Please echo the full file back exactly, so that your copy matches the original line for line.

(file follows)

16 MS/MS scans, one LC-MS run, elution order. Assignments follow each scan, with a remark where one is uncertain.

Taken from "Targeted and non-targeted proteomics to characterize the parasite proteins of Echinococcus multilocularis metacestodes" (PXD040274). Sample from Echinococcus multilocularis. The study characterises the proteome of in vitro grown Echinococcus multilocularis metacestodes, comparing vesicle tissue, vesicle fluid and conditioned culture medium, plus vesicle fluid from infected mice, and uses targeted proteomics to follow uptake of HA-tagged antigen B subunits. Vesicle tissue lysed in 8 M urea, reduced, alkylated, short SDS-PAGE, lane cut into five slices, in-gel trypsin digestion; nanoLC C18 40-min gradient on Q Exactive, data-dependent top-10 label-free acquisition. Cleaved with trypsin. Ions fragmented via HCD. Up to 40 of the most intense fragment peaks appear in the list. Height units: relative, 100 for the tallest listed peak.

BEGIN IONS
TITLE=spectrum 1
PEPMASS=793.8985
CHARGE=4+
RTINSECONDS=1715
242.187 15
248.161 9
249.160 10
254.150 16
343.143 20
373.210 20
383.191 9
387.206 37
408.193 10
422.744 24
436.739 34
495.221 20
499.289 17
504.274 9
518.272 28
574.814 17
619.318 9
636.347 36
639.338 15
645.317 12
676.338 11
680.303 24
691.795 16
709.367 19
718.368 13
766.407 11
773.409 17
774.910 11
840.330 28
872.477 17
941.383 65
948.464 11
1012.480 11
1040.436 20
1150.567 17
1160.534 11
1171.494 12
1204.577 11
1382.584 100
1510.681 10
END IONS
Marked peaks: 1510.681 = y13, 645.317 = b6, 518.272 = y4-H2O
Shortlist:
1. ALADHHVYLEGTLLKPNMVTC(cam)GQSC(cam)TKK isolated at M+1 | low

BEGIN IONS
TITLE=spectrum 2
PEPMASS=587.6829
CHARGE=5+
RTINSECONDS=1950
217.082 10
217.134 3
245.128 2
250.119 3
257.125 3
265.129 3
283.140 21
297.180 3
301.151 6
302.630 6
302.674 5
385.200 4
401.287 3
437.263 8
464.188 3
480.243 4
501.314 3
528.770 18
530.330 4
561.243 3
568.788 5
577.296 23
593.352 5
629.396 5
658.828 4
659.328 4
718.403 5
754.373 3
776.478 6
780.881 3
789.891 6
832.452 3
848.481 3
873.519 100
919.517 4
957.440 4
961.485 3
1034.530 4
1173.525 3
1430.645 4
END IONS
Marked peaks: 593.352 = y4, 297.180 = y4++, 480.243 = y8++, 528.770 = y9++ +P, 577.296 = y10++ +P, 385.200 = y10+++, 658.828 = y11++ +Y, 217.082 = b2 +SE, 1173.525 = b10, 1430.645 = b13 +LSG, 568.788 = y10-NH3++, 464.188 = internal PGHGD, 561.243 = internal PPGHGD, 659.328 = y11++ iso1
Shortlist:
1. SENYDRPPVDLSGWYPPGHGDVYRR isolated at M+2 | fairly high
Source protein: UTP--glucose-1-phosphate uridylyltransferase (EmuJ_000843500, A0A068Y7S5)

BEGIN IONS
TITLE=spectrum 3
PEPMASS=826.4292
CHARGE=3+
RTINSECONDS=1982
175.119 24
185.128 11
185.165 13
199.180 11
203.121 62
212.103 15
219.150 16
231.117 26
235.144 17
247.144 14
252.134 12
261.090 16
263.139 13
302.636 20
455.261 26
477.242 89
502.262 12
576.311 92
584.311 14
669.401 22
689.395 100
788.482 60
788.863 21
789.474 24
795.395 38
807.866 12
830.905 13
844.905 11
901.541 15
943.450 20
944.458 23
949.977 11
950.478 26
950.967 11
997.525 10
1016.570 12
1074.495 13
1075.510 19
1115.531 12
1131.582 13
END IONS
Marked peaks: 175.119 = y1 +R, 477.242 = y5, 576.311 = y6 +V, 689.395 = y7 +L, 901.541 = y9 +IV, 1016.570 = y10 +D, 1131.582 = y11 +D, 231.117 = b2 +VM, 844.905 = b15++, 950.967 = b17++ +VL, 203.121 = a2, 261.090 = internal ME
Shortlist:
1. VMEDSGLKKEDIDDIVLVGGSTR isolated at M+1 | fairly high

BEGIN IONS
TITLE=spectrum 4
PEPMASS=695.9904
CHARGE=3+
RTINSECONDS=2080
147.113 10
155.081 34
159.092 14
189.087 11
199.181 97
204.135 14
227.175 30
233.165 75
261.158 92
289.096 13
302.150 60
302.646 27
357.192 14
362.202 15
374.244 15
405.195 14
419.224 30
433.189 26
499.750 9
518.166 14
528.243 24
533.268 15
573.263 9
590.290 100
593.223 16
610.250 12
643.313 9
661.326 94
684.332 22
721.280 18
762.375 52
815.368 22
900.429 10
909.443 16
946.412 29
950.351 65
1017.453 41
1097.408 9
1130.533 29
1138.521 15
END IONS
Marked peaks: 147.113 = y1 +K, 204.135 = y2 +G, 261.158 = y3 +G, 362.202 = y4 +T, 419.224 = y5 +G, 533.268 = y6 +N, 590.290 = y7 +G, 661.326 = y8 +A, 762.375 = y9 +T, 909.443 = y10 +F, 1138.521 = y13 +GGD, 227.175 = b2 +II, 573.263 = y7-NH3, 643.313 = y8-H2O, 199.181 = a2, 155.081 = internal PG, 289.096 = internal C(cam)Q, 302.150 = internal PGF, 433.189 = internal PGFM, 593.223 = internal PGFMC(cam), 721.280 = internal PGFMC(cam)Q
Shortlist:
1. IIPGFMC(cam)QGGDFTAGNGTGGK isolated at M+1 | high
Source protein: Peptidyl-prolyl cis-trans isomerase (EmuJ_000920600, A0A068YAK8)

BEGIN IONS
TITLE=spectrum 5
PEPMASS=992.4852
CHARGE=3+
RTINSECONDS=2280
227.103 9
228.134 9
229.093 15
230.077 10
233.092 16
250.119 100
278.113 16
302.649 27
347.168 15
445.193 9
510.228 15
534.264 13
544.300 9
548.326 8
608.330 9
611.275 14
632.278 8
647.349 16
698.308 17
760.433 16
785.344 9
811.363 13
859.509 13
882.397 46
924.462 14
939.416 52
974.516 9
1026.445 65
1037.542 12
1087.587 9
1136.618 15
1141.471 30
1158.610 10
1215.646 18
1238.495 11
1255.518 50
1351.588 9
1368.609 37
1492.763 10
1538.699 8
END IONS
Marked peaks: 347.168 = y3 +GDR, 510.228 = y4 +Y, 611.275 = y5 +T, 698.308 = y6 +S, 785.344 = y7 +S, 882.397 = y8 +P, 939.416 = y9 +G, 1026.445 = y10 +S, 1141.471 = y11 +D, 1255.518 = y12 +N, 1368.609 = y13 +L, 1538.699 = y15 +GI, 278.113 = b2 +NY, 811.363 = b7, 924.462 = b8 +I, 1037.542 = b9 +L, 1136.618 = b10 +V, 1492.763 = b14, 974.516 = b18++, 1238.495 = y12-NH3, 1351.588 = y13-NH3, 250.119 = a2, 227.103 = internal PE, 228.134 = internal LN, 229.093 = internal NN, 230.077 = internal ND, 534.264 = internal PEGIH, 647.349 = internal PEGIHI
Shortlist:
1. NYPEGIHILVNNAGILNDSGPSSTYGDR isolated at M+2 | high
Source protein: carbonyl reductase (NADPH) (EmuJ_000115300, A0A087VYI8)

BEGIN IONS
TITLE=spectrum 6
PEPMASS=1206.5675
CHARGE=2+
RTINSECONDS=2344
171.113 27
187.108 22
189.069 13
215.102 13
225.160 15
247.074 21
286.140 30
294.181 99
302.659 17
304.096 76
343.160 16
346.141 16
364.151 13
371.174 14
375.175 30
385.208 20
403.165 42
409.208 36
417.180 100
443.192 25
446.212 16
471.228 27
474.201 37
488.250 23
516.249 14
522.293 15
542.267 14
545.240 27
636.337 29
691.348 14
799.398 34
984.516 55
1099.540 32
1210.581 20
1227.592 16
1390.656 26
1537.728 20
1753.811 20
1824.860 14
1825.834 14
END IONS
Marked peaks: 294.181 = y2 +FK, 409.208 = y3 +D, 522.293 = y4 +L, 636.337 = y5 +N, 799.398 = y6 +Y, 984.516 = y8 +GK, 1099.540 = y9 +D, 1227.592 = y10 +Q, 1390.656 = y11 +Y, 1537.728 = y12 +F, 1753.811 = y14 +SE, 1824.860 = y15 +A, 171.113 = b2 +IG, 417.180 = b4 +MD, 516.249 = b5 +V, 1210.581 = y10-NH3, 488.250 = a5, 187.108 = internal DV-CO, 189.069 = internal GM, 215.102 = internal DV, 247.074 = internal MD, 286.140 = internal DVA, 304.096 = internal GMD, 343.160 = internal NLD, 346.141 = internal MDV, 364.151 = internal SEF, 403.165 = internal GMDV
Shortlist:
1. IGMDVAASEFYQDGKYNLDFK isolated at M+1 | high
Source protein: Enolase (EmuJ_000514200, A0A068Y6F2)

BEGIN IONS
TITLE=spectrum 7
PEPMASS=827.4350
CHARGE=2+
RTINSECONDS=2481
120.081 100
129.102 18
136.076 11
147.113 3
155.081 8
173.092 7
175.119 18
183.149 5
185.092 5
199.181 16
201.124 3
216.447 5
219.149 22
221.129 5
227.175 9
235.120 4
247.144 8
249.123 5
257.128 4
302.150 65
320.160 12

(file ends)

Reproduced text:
16 MS/MS scans, one LC-MS run, elution order. Assignments follow each scan, with a remark where one is uncertain.

Taken from "Targeted and non-targeted proteomics to characterize the parasite proteins of Echinococcus multilocularis metacestodes" (PXD040274). Sample from Echinococcus multilocularis. The study characterises the proteome of in vitro grown Echinococcus multilocularis metacestodes, comparing vesicle tissue, vesicle fluid and conditioned culture medium, plus vesicle fluid from infected mice, and uses targeted proteomics to follow uptake of HA-tagged antigen B subunits. Vesicle tissue lysed in 8 M urea, reduced, alkylated, short SDS-PAGE, lane cut into five slices, in-gel trypsin digestion; nanoLC C18 40-min gradient on Q Exactive, data-dependent top-10 label-free acquisition. Cleaved with trypsin. Ions fragmented via HCD. Up to 40 of the most intense fragment peaks appear in the list. Height units: relative, 100 for the tallest listed peak.

BEGIN IONS
TITLE=spectrum 1
PEPMASS=793.8985
CHARGE=4+
RTINSECONDS=1715
242.187 15
248.161 9
249.160 10
254.150 16
343.143 20
373.210 20
383.191 9
387.206 37
408.193 10
422.744 24
436.739 34
495.221 20
499.289 17
504.274 9
518.272 28
574.814 17
619.318 9
636.347 36
639.338 15
645.317 12
676.338 11
680.303 24
691.795 16
709.367 19
718.368 13
766.407 11
773.409 17
774.910 11
840.330 28
872.477 17
941.383 65
948.464 11
1012.480 11
1040.436 20
1150.567 17
1160.534 11
1171.494 12
1204.577 11
1382.584 100
1510.681 10
END IONS
Marked peaks: 1510.681 = y13, 645.317 = b6, 518.272 = y4-H2O
Shortlist:
1. ALADHHVYLEGTLLKPNMVTC(cam)GQSC(cam)TKK isolated at M+1 | low

BEGIN IONS
TITLE=spectrum 2
PEPMASS=587.6829
CHARGE=5+
RTINSECONDS=1950
217.082 10
217.134 3
245.128 2
250.119 3
257.125 3
265.129 3
283.140 21
297.180 3
301.151 6
302.630 6
302.674 5
385.200 4
401.287 3
437.263 8
464.188 3
480.243 4
501.314 3
528.770 18
530.330 4
561.243 3
568.788 5
577.296 23
593.352 5
629.396 5
658.828 4
659.328 4
718.403 5
754.373 3
776.478 6
780.881 3
789.891 6
832.452 3
848.481 3
873.519 100
919.517 4
957.440 4
961.485 3
1034.530 4
1173.525 3
1430.645 4
END IONS
Marked peaks: 593.352 = y4, 297.180 = y4++, 480.243 = y8++, 528.770 = y9++ +P, 577.296 = y10++ +P, 385.200 = y10+++, 658.828 = y11++ +Y, 217.082 = b2 +SE, 1173.525 = b10, 1430.645 = b13 +LSG, 568.788 = y10-NH3++, 464.188 = internal PGHGD, 561.243 = internal PPGHGD, 659.328 = y11++ iso1
Shortlist:
1. SENYDRPPVDLSGWYPPGHGDVYRR isolated at M+2 | fairly high
Source protein: UTP--glucose-1-phosphate uridylyltransferase (EmuJ_000843500, A0A068Y7S5)

BEGIN IONS
TITLE=spectrum 3
PEPMASS=826.4292
CHARGE=3+
RTINSECONDS=1982
175.119 24
185.128 11
185.165 13
199.180 11
203.121 62
212.103 15
219.150 16
231.117 26
235.144 17
247.144 14
252.134 12
261.090 16
263.139 13
302.636 20
455.261 26
477.242 89
502.262 12
576.311 92
584.311 14
669.401 22
689.395 100
788.482 60
788.863 21
789.474 24
795.395 38
807.866 12
830.905 13
844.905 11
901.541 15
943.450 20
944.458 23
949.977 11
950.478 26
950.967 11
997.525 10
1016.570 12
1074.495 13
1075.510 19
1115.531 12
1131.582 13
END IONS
Marked peaks: 175.119 = y1 +R, 477.242 = y5, 576.311 = y6 +V, 689.395 = y7 +L, 901.541 = y9 +IV, 1016.570 = y10 +D, 1131.582 = y11 +D, 231.117 = b2 +VM, 844.905 = b15++, 950.967 = b17++ +VL, 203.121 = a2, 261.090 = internal ME
Shortlist:
1. VMEDSGLKKEDIDDIVLVGGSTR isolated at M+1 | fairly high

BEGIN IONS
TITLE=spectrum 4
PEPMASS=695.9904
CHARGE=3+
RTINSECONDS=2080
147.113 10
155.081 34
159.092 14
189.087 11
199.181 97
204.135 14
227.175 30
233.165 75
261.158 92
289.096 13
302.150 60
302.646 27
357.192 14
362.202 15
374.244 15
405.195 14
419.224 30
433.189 26
499.750 9
518.166 14
528.243 24
533.268 15
573.263 9
590.290 100
593.223 16
610.250 12
643.313 9
661.326 94
684.332 22
721.280 18
762.375 52
815.368 22
900.429 10
909.443 16
946.412 29
950.351 65
1017.453 41
1097.408 9
1130.533 29
1138.521 15
END IONS
Marked peaks: 147.113 = y1 +K, 204.135 = y2 +G, 261.158 = y3 +G, 362.202 = y4 +T, 419.224 = y5 +G, 533.268 = y6 +N, 590.290 = y7 +G, 661.326 = y8 +A, 762.375 = y9 +T, 909.443 = y10 +F, 1138.521 = y13 +GGD, 227.175 = b2 +II, 573.263 = y7-NH3, 643.313 = y8-H2O, 199.181 = a2, 155.081 = internal PG, 289.096 = internal C(cam)Q, 302.150 = internal PGF, 433.189 = internal PGFM, 593.223 = internal PGFMC(cam), 721.280 = internal PGFMC(cam)Q
Shortlist:
1. IIPGFMC(cam)QGGDFTAGNGTGGK isolated at M+1 | high
Source protein: Peptidyl-prolyl cis-trans isomerase (EmuJ_000920600, A0A068YAK8)

BEGIN IONS
TITLE=spectrum 5
PEPMASS=992.4852
CHARGE=3+
RTINSECONDS=2280
227.103 9
228.134 9
229.093 15
230.077 10
233.092 16
250.119 100
278.113 16
302.649 27
347.168 15
445.193 9
510.228 15
534.264 13
544.300 9
548.326 8
608.330 9
611.275 14
632.278 8
647.349 16
698.308 17
760.433 16
785.344 9
811.363 13
859.509 13
882.397 46
924.462 14
939.416 52
974.516 9
1026.445 65
1037.542 12
1087.587 9
1136.618 15
1141.471 30
1158.610 10
1215.646 18
1238.495 11
1255.518 50
1351.588 9
1368.609 37
1492.763 10
1538.699 8
END IONS
Marked peaks: 347.168 = y3 +GDR, 510.228 = y4 +Y, 611.275 = y5 +T, 698.308 = y6 +S, 785.344 = y7 +S, 882.397 = y8 +P, 939.416 = y9 +G, 1026.445 = y10 +S, 1141.471 = y11 +D, 1255.518 = y12 +N, 1368.609 = y13 +L, 1538.699 = y15 +GI, 278.113 = b2 +NY, 811.363 = b7, 924.462 = b8 +I, 1037.542 = b9 +L, 1136.618 = b10 +V, 1492.763 = b14, 974.516 = b18++, 1238.495 = y12-NH3, 1351.588 = y13-NH3, 250.119 = a2, 227.103 = internal PE, 228.134 = internal LN, 229.093 = internal NN, 230.077 = internal ND, 534.264 = internal PEGIH, 647.349 = internal PEGIHI
Shortlist:
1. NYPEGIHILVNNAGILNDSGPSSTYGDR isolated at M+2 | high
Source protein: carbonyl reductase (NADPH) (EmuJ_000115300, A0A087VYI8)

BEGIN IONS
TITLE=spectrum 6
PEPMASS=1206.5675
CHARGE=2+
RTINSECONDS=2344
171.113 27
187.108 22
189.069 13
215.102 13
225.160 15
247.074 21
286.140 30
294.181 99
302.659 17
304.096 76
343.160 16
346.141 16
364.151 13
371.174 14
375.175 30
385.208 20
403.165 42
409.208 36
417.180 100
443.192 25
446.212 16
471.228 27
474.201 37
488.250 23
516.249 14
522.293 15
542.267 14
545.240 27
636.337 29
691.348 14
799.398 34
984.516 55
1099.540 32
1210.581 20
1227.592 16
1390.656 26
1537.728 20
1753.811 20
1824.860 14
1825.834 14
END IONS
Marked peaks: 294.181 = y2 +FK, 409.208 = y3 +D, 522.293 = y4 +L, 636.337 = y5 +N, 799.398 = y6 +Y, 984.516 = y8 +GK, 1099.540 = y9 +D, 1227.592 = y10 +Q, 1390.656 = y11 +Y, 1537.728 = y12 +F, 1753.811 = y14 +SE, 1824.860 = y15 +A, 171.113 = b2 +IG, 417.180 = b4 +MD, 516.249 = b5 +V, 1210.581 = y10-NH3, 488.250 = a5, 187.108 = internal DV-CO, 189.069 = internal GM, 215.102 = internal DV, 247.074 = internal MD, 286.140 = internal DVA, 304.096 = internal GMD, 343.160 = internal NLD, 346.141 = internal MDV, 364.151 = internal SEF, 403.165 = internal GMDV
Shortlist:
1. IGMDVAASEFYQDGKYNLDFK isolated at M+1 | high
Source protein: Enolase (EmuJ_000514200, A0A068Y6F2)

BEGIN IONS
TITLE=spectrum 7
PEPMASS=827.4350
CHARGE=2+
RTINSECONDS=2481
120.081 100
129.102 18
136.076 11
147.113 3
155.081 8
173.092 7
175.119 18
183.149 5
185.092 5
199.181 16
201.124 3
216.447 5
219.149 22
221.129 5
227.175 9
235.120 4
247.144 8
249.123 5
257.128 4
302.150 65
320.160 12